A research study or clinical trial is medical research that involves people just like you. People volunteer to participate in studies that ultimately uncover better ways to treat, prevent, diagnose, and understand human disease. Many research studies test a new treatment or medical device (i.e. pacemaker) to learn if the new treatment is better than the current treatment being used. Others test a drug against a placebo (sugar pill) to see if the drug helps. Most all clinical studies provide study related care and medication for free, plus compensation for time and travel while participating in the study.
A clinical trial is conducted according to strict guidelines that have been enacted by Congress and the FDA. The study is carried out by following a study protocol, which is developed and designed to safeguard the participants' health and answer specific questions about human health.
There are four types or phases of clinical trials:
Phase I: Is used to test an investigational product or medication in a small group of people (20-80) for the first time. It's purpose is to evaluate it's safety and identify any side effects.
Phase II: The investigational product or medication is tested in a larger group of people (100-300) to determine the proper dose, evaluate its effectiveness and further evaluate it's safety.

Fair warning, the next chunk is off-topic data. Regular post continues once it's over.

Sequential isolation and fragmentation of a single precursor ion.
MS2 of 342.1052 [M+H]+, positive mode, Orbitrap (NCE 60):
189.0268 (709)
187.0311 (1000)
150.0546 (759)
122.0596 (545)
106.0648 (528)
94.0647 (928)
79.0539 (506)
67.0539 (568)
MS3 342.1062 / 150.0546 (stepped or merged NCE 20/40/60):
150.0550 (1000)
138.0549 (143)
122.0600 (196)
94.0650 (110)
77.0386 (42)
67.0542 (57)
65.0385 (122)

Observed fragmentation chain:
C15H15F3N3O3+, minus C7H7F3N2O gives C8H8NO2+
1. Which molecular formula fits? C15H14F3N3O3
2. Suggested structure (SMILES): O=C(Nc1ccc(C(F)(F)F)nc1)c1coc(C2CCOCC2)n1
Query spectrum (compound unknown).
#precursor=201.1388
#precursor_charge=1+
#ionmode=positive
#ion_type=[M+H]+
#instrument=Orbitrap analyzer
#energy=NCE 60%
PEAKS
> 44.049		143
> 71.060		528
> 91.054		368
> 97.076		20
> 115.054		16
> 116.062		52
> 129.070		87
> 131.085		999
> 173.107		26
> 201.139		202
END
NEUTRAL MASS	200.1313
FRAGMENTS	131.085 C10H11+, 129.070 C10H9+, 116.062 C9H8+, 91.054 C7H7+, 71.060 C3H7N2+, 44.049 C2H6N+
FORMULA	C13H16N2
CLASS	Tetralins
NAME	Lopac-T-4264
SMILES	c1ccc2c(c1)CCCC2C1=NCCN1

Phase III: The investigational product or medication is tested in large groups of people (1,000-3,000) to confirm its effectiveness and compare it with standard or equivalent treatments. Once Phase III is completed, a company can ask the FDA for approval to market the new medication.
Phase IV: Once approved by the FDA, the investigational product continues to be accessed for treatment risk, cost effectiveness, benefits, and optimal use. Researchers are constantly tracking the safety of new medications and looking for any possible side effects.
**For most medications it currently takes approximately 10 years to get a new medication from the laboratory to the pharmacy shelf.